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Match reports

AUSTRALIA v WEST INDIES

Toss: Australia.

15-Apr-1998
Toss: Australia.
Allan Border used to think of Perth Tests as away games for Australia. Four years previously, the curator had provided a pitch lush enough for hay-making; West Indies won in three days and he was sacked. This time, the pitch was so thoroughly cut and compacted that it sported large, longitudinal cracks; West Indies, still fearsome on oddball pitches, again won in three days. The new curator, David Crane, kept his job. WACA officials said he had been undone by the extreme heat before the game.
The last time, defeat cost Australia the series and the trophy they coveted most. Now, it cost only a little pride and its significance was unclear. West Indies maintained their perfect record on this ground - five Tests, five wins - though this was the most hollow. Ambrose and Walsh bade adieu to Australia with bags of five. Lara's au revoir was hard-hitting in word and flourishing deed. But the overall balance of the series was unchanged.
For Australia, Reiffel returned and Bevan pushed up to No. 6 and Blewett to No. 3 in place of Langer. For West Indies, Ambrose, Simmons (who had flown in a fortnight previously), Samuels, and Browne replaced Cuffy, Thompson, Griffith and the injured Murray. On an inhumanly hot day - touching 43 degrees Centigrade - Australia batted first, but without conviction. Hayden was out third ball, the ill-starred Taylor was run out by West Indies' slickest fielding of the summer, and they were soon 49 for four. Mark Waugh and Bevan stalled the slide with a stand of 120, Waugh keeping his cool even on this melting day and the mystery of Bevan deepening as he made his highest home Test score on the least likely pitch. The heat forced Walsh to leave the field and acting-captain Lara bowled Ambrose and Bishop in one-over spells. But Ambrose would not be denied and Australia were all out for 243.
Lara came in at 43 for two; when he left, West Indies were in the lead and he had made a century such as only he can make. For him, the cracks closed up and the bounce evened out, or so it seemed. His innings grew like a symphony, two hours for the first fifty, just over an hour for the second, and then a crescendo as he hit Warne for 26 in 14 balls. It was Lara's first century against Australia since his 277 at Sydney four years earlier - and his only first-class hundred on the tour. Samuels kept him dogged company in a stand of 208, batting five and a half hours for 76. His stubbornness, a rash of no-balls and the searing heat revived Australia's propensity towards petulance. Tempers rose and words were exchanged, bringing admonitions from the umpires and, at the press conference, from Lara. Next morning, Lara acted as a runner for Walsh, an unusual gambit for a vice-captain, causing such antagonism that the umpires dressed down both captains on the field.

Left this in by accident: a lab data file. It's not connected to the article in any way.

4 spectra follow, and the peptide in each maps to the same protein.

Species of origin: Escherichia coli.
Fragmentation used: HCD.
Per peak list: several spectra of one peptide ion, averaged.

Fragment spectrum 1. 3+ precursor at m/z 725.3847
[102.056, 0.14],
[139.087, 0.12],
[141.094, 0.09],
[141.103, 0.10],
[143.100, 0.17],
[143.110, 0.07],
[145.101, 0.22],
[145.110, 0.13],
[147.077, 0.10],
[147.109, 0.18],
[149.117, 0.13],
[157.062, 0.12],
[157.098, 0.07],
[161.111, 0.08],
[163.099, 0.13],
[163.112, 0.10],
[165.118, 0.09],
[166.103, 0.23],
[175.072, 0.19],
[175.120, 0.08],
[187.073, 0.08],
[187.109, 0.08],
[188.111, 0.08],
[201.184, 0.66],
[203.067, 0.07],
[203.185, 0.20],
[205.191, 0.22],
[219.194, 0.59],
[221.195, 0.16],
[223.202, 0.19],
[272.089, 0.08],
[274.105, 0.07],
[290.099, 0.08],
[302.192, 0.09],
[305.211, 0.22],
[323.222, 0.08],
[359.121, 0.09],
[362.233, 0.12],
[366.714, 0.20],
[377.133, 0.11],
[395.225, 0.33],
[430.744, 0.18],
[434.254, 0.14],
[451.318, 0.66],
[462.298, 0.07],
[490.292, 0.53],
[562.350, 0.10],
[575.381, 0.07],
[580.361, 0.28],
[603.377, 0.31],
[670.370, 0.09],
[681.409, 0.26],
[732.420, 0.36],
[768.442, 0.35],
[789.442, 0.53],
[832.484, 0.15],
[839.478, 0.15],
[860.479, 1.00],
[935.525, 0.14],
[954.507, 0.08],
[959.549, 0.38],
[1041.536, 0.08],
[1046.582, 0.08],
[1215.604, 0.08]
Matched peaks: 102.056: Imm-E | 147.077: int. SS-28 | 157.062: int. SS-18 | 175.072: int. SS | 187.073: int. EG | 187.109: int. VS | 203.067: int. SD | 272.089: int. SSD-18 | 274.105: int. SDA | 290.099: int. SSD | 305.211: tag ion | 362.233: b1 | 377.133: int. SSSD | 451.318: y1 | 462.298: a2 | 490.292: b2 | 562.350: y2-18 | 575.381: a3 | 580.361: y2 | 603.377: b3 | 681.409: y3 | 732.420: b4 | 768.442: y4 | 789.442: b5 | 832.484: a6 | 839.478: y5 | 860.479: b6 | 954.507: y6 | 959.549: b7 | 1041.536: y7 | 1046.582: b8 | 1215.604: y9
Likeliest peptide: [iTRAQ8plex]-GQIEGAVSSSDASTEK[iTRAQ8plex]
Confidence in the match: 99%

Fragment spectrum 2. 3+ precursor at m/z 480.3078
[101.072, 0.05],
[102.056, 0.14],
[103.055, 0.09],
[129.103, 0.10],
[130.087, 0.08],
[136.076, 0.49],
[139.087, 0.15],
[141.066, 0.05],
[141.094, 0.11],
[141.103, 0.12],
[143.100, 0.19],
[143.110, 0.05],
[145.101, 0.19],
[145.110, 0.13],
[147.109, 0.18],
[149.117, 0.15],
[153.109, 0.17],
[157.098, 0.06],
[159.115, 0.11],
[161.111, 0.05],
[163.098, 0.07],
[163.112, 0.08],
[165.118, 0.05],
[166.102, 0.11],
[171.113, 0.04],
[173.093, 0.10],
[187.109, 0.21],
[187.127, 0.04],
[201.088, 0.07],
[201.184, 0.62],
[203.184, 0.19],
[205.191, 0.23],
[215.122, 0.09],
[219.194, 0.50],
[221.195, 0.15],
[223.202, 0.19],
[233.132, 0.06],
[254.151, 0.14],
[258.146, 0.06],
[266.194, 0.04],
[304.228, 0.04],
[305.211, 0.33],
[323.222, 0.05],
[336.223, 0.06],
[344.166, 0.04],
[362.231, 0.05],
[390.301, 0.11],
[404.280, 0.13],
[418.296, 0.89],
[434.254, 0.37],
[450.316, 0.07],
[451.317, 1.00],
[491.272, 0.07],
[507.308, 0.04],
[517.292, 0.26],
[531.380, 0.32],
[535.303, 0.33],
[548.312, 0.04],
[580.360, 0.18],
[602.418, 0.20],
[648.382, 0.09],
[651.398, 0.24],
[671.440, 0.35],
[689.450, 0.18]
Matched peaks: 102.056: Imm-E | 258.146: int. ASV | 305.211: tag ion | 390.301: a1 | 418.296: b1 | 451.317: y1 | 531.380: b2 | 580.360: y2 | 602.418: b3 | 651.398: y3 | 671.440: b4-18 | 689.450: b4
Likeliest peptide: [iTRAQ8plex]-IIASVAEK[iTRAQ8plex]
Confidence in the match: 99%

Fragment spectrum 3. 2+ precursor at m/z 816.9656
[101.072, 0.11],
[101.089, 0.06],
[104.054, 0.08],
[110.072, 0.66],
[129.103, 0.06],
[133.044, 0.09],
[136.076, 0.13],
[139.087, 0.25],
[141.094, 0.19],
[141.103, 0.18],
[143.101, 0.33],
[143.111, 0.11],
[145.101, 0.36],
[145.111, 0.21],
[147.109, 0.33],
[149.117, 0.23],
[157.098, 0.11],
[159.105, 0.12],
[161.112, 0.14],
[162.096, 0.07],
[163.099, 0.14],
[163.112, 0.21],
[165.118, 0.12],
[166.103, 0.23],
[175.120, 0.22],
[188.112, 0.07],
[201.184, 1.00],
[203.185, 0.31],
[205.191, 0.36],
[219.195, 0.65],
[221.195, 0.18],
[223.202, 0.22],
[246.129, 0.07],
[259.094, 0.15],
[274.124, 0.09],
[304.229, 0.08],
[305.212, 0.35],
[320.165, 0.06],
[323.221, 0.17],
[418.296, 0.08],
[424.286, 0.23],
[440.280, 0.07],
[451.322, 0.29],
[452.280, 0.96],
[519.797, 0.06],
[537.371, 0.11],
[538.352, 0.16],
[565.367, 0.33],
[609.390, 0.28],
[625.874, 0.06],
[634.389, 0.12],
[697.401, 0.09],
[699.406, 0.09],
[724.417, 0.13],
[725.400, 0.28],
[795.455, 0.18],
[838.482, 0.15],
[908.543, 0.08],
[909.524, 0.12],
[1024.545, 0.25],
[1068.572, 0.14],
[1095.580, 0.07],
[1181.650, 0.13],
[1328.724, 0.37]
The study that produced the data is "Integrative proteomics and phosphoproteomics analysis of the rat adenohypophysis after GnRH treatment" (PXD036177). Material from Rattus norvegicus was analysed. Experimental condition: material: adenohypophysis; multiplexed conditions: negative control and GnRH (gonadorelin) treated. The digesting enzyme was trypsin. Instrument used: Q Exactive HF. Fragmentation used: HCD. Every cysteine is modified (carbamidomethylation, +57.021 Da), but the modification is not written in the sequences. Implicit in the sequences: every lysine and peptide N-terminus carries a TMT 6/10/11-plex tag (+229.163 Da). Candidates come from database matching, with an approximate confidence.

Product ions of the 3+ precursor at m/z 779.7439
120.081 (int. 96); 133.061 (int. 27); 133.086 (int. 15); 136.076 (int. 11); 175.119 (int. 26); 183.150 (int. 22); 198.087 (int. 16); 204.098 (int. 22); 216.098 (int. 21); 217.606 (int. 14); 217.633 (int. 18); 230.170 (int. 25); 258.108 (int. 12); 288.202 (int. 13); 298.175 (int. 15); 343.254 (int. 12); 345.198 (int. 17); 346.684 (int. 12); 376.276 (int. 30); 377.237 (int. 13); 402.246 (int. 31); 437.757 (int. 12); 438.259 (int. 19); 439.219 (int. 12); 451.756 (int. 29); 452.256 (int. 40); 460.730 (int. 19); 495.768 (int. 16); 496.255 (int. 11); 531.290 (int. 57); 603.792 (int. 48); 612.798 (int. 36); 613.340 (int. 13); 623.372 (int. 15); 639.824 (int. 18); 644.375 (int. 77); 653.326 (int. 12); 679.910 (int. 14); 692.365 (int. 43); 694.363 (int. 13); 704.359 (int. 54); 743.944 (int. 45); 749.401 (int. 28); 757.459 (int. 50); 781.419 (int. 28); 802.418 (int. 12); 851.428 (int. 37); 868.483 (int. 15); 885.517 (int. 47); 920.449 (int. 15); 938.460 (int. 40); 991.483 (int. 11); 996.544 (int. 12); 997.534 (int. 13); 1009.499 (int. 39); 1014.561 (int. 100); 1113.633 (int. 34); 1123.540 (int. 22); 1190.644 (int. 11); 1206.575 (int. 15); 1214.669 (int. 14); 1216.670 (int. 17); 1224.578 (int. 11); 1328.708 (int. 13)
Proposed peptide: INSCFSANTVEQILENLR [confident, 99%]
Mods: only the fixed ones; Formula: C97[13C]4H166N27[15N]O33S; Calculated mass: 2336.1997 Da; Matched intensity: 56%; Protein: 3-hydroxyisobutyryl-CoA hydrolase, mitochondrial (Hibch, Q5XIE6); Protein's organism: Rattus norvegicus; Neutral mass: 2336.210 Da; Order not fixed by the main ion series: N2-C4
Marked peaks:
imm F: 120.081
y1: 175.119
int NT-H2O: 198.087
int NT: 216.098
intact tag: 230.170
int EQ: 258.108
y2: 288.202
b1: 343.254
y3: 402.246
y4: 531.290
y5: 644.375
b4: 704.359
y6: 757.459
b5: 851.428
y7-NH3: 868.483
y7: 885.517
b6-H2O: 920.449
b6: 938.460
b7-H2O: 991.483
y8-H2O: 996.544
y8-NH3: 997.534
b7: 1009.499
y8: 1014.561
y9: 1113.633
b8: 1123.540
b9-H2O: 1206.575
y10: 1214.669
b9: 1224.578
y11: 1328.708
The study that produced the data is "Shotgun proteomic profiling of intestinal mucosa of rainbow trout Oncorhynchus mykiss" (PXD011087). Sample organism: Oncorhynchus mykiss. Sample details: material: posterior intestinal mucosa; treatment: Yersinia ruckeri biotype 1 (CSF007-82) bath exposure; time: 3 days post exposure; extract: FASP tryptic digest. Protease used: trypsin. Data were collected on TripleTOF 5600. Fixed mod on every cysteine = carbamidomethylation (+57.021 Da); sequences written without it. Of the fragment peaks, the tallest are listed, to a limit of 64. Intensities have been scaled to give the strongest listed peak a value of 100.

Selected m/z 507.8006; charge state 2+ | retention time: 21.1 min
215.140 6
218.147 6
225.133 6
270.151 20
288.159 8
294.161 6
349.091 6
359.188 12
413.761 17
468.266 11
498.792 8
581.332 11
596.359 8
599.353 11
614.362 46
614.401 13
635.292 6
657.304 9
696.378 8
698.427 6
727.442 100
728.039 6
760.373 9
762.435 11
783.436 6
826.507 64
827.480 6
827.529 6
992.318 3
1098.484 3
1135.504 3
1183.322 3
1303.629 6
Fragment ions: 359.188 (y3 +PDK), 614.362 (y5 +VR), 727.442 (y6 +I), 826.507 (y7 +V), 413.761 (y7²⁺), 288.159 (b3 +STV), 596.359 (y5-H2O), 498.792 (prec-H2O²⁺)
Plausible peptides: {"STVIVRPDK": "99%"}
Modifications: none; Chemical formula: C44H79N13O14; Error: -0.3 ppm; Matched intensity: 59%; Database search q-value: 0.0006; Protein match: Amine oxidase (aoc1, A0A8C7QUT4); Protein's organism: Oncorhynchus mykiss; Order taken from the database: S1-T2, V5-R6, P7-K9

Even Taylor seemed to lose his captaincy bearings, bowling Warne for only two overs in a session at the height of the Lara-Samuels stand. Eventually, Warne was to dismiss both, half an hour apart, but Hooper's silky fifty helped to stretch the lead to 141. Reiffel took four of the last five - including Simmons, for the third duck of his three-innings tour - and the final wicket came when an ingenious backhand flick from Healy ran out Ambrose, whose bat had jammed in one of the cracks.
Once Ambrose had Taylor caught at the wicket and bowled Blewett with a grubber, it was uncertain which was more cracked, the pitch or Australia's psyche. Only Blewett and Mark Waugh could blame the wicket unconditionally; only Hayden, sixth out for 47, and later Healy and Warne showed any fight. Australia spent eight wickets regaining the lead, and West Indies might not have needed to bat again but for their profligacy with extras. Ambrose bowled 15 no-balls in his last two overs in Australia, an ill-fitting farewell flourish.
The hero of the hour was Walsh, who was carrying a hamstring injury and had not been sure he would bowl at all. He meant to bowl just one over of relief for Ambrose before lunch but ended up bowling 20 unchanged for five more wickets. He and Ambrose doffed their caps and bowed to the crowd before the West Indies openers thrashed out the runs needed for victory and the trophy was presented to Taylor. Thus it was that both captains had the last laugh simultaneously, though the bad temper obscured the good humour. It may still be rankling when the teams meet again.
Man of the Match: C. E. L. Ambrose.
Man of the Series: G. D. McGrath.
Attendance: 27,058.
Close of play: First day, West Indies 25-0 (S. L. Campbell 20*, R. G. Samuels 0*); Second day, West Indies 353-7 (C. L. Hooper 57*, I. R. Bishop 5*).